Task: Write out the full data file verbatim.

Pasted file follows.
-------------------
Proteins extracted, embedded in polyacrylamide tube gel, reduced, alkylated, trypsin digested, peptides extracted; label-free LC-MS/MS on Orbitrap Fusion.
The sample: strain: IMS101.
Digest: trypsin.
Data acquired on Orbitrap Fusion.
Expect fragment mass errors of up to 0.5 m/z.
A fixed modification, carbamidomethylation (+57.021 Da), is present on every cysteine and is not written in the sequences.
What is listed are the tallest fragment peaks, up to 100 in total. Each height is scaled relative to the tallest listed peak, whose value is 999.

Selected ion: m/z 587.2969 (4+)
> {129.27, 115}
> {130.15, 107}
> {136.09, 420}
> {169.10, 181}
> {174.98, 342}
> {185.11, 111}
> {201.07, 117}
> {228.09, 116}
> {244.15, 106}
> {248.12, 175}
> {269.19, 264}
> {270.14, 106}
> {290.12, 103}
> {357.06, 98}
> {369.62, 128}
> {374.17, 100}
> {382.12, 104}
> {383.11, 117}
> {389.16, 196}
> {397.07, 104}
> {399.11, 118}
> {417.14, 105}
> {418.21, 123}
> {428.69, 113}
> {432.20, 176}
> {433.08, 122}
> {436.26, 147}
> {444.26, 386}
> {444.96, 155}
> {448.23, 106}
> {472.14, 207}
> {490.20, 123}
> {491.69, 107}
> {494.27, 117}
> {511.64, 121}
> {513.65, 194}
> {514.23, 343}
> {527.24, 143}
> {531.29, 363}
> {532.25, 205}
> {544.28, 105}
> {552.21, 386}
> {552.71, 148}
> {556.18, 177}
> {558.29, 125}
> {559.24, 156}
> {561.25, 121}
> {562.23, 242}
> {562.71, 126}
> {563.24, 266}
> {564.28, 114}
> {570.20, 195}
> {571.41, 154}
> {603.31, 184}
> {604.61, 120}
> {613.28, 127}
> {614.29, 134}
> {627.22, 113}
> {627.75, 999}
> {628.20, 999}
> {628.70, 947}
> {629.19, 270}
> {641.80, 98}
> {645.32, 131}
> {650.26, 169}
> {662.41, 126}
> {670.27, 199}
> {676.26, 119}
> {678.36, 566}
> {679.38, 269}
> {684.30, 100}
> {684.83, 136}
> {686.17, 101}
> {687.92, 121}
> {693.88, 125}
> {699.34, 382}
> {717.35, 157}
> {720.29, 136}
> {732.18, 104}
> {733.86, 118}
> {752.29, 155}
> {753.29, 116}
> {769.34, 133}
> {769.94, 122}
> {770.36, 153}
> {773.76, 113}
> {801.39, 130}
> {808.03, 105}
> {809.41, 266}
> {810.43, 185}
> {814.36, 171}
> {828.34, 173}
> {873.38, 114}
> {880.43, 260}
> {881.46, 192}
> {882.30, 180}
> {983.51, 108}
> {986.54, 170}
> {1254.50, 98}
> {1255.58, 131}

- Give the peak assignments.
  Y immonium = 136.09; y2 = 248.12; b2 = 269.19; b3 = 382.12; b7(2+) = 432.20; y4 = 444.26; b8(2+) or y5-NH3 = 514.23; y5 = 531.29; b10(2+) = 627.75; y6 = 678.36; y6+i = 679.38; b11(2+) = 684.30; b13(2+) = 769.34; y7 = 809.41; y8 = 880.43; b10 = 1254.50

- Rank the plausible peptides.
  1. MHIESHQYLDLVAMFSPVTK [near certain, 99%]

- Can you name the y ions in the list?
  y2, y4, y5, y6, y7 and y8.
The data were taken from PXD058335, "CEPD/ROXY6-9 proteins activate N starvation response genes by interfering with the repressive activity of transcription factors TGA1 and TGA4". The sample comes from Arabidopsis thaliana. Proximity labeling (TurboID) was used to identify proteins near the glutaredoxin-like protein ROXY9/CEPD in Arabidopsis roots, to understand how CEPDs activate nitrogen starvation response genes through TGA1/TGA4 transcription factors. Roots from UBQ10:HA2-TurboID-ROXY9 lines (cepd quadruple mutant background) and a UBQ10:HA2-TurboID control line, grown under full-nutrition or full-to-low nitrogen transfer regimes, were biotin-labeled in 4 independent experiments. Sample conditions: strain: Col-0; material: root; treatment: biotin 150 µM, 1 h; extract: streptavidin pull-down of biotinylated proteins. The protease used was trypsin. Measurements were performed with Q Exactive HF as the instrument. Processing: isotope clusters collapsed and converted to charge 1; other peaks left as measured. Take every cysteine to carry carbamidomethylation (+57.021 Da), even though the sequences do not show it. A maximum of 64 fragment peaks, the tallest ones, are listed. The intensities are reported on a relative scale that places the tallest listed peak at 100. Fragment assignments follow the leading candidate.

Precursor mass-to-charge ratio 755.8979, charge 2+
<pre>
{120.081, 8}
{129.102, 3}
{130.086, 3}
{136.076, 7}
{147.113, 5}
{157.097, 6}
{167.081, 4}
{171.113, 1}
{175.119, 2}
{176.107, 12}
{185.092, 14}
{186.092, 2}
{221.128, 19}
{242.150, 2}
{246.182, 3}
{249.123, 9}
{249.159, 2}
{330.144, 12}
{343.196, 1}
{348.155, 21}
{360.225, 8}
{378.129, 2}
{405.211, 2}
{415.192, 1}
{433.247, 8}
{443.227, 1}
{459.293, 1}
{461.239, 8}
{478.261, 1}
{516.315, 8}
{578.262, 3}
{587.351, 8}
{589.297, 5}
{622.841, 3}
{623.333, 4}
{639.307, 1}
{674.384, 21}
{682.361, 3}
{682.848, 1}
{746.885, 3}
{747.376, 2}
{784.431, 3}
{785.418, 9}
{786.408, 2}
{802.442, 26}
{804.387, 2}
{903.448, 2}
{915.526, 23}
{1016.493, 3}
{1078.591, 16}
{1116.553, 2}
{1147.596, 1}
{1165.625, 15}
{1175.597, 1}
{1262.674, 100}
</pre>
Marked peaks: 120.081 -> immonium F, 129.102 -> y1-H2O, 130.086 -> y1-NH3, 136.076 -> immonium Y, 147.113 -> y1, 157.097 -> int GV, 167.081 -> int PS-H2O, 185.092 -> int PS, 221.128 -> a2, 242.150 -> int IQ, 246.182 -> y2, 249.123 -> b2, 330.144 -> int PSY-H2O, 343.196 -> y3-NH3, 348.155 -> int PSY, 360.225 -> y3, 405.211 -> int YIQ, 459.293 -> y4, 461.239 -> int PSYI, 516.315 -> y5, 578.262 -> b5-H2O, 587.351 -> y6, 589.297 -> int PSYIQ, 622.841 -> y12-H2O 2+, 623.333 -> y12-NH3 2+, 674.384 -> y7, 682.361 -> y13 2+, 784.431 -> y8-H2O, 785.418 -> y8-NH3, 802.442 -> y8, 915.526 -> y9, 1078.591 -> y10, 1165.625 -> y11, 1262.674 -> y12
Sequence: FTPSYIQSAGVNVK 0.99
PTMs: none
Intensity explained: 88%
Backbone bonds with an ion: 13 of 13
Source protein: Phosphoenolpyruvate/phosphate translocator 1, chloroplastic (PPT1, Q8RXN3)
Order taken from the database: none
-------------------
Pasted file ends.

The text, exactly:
Proteins extracted, embedded in polyacrylamide tube gel, reduced, alkylated, trypsin digested, peptides extracted; label-free LC-MS/MS on Orbitrap Fusion.
The sample: strain: IMS101.
Digest: trypsin.
Data acquired on Orbitrap Fusion.
Expect fragment mass errors of up to 0.5 m/z.
A fixed modification, carbamidomethylation (+57.021 Da), is present on every cysteine and is not written in the sequences.
What is listed are the tallest fragment peaks, up to 100 in total. Each height is scaled relative to the tallest listed peak, whose value is 999.

Selected ion: m/z 587.2969 (4+)
> {129.27, 115}
> {130.15, 107}
> {136.09, 420}
> {169.10, 181}
> {174.98, 342}
> {185.11, 111}
> {201.07, 117}
> {228.09, 116}
> {244.15, 106}
> {248.12, 175}
> {269.19, 264}
> {270.14, 106}
> {290.12, 103}
> {357.06, 98}
> {369.62, 128}
> {374.17, 100}
> {382.12, 104}
> {383.11, 117}
> {389.16, 196}
> {397.07, 104}
> {399.11, 118}
> {417.14, 105}
> {418.21, 123}
> {428.69, 113}
> {432.20, 176}
> {433.08, 122}
> {436.26, 147}
> {444.26, 386}
> {444.96, 155}
> {448.23, 106}
> {472.14, 207}
> {490.20, 123}
> {491.69, 107}
> {494.27, 117}
> {511.64, 121}
> {513.65, 194}
> {514.23, 343}
> {527.24, 143}
> {531.29, 363}
> {532.25, 205}
> {544.28, 105}
> {552.21, 386}
> {552.71, 148}
> {556.18, 177}
> {558.29, 125}
> {559.24, 156}
> {561.25, 121}
> {562.23, 242}
> {562.71, 126}
> {563.24, 266}
> {564.28, 114}
> {570.20, 195}
> {571.41, 154}
> {603.31, 184}
> {604.61, 120}
> {613.28, 127}
> {614.29, 134}
> {627.22, 113}
> {627.75, 999}
> {628.20, 999}
> {628.70, 947}
> {629.19, 270}
> {641.80, 98}
> {645.32, 131}
> {650.26, 169}
> {662.41, 126}
> {670.27, 199}
> {676.26, 119}
> {678.36, 566}
> {679.38, 269}
> {684.30, 100}
> {684.83, 136}
> {686.17, 101}
> {687.92, 121}
> {693.88, 125}
> {699.34, 382}
> {717.35, 157}
> {720.29, 136}
> {732.18, 104}
> {733.86, 118}
> {752.29, 155}
> {753.29, 116}
> {769.34, 133}
> {769.94, 122}
> {770.36, 153}
> {773.76, 113}
> {801.39, 130}
> {808.03, 105}
> {809.41, 266}
> {810.43, 185}
> {814.36, 171}
> {828.34, 173}
> {873.38, 114}
> {880.43, 260}
> {881.46, 192}
> {882.30, 180}
> {983.51, 108}
> {986.54, 170}
> {1254.50, 98}
> {1255.58, 131}

- Give the peak assignments.
  Y immonium = 136.09; y2 = 248.12; b2 = 269.19; b3 = 382.12; b7(2+) = 432.20; y4 = 444.26; b8(2+) or y5-NH3 = 514.23; y5 = 531.29; b10(2+) = 627.75; y6 = 678.36; y6+i = 679.38; b11(2+) = 684.30; b13(2+) = 769.34; y7 = 809.41; y8 = 880.43; b10 = 1254.50

- Rank the plausible peptides.
  1. MHIESHQYLDLVAMFSPVTK [near certain, 99%]

- Can you name the y ions in the list?
  y2, y4, y5, y6, y7 and y8.
The data were taken from PXD058335, "CEPD/ROXY6-9 proteins activate N starvation response genes by interfering with the repressive activity of transcription factors TGA1 and TGA4". The sample comes from Arabidopsis thaliana. Proximity labeling (TurboID) was used to identify proteins near the glutaredoxin-like protein ROXY9/CEPD in Arabidopsis roots, to understand how CEPDs activate nitrogen starvation response genes through TGA1/TGA4 transcription factors. Roots from UBQ10:HA2-TurboID-ROXY9 lines (cepd quadruple mutant background) and a UBQ10:HA2-TurboID control line, grown under full-nutrition or full-to-low nitrogen transfer regimes, were biotin-labeled in 4 independent experiments. Sample conditions: strain: Col-0; material: root; treatment: biotin 150 µM, 1 h; extract: streptavidin pull-down of biotinylated proteins. The protease used was trypsin. Measurements were performed with Q Exactive HF as the instrument. Processing: isotope clusters collapsed and converted to charge 1; other peaks left as measured. Take every cysteine to carry carbamidomethylation (+57.021 Da), even though the sequences do not show it. A maximum of 64 fragment peaks, the tallest ones, are listed. The intensities are reported on a relative scale that places the tallest listed peak at 100. Fragment assignments follow the leading candidate.

Precursor mass-to-charge ratio 755.8979, charge 2+
<pre>
{120.081, 8}
{129.102, 3}
{130.086, 3}
{136.076, 7}
{147.113, 5}
{157.097, 6}
{167.081, 4}
{171.113, 1}
{175.119, 2}
{176.107, 12}
{185.092, 14}
{186.092, 2}
{221.128, 19}
{242.150, 2}
{246.182, 3}
{249.123, 9}
{249.159, 2}
{330.144, 12}
{343.196, 1}
{348.155, 21}
{360.225, 8}
{378.129, 2}
{405.211, 2}
{415.192, 1}
{433.247, 8}
{443.227, 1}
{459.293, 1}
{461.239, 8}
{478.261, 1}
{516.315, 8}
{578.262, 3}
{587.351, 8}
{589.297, 5}
{622.841, 3}
{623.333, 4}
{639.307, 1}
{674.384, 21}
{682.361, 3}
{682.848, 1}
{746.885, 3}
{747.376, 2}
{784.431, 3}
{785.418, 9}
{786.408, 2}
{802.442, 26}
{804.387, 2}
{903.448, 2}
{915.526, 23}
{1016.493, 3}
{1078.591, 16}
{1116.553, 2}
{1147.596, 1}
{1165.625, 15}
{1175.597, 1}
{1262.674, 100}
</pre>
Marked peaks: 120.081 -> immonium F, 129.102 -> y1-H2O, 130.086 -> y1-NH3, 136.076 -> immonium Y, 147.113 -> y1, 157.097 -> int GV, 167.081 -> int PS-H2O, 185.092 -> int PS, 221.128 -> a2, 242.150 -> int IQ, 246.182 -> y2, 249.123 -> b2, 330.144 -> int PSY-H2O, 343.196 -> y3-NH3, 348.155 -> int PSY, 360.225 -> y3, 405.211 -> int YIQ, 459.293 -> y4, 461.239 -> int PSYI, 516.315 -> y5, 578.262 -> b5-H2O, 587.351 -> y6, 589.297 -> int PSYIQ, 622.841 -> y12-H2O 2+, 623.333 -> y12-NH3 2+, 674.384 -> y7, 682.361 -> y13 2+, 784.431 -> y8-H2O, 785.418 -> y8-NH3, 802.442 -> y8, 915.526 -> y9, 1078.591 -> y10, 1165.625 -> y11, 1262.674 -> y12
Sequence: FTPSYIQSAGVNVK 0.99
PTMs: none
Intensity explained: 88%
Backbone bonds with an ion: 13 of 13
Source protein: Phosphoenolpyruvate/phosphate translocator 1, chloroplastic (PPT1, Q8RXN3)
Order taken from the database: none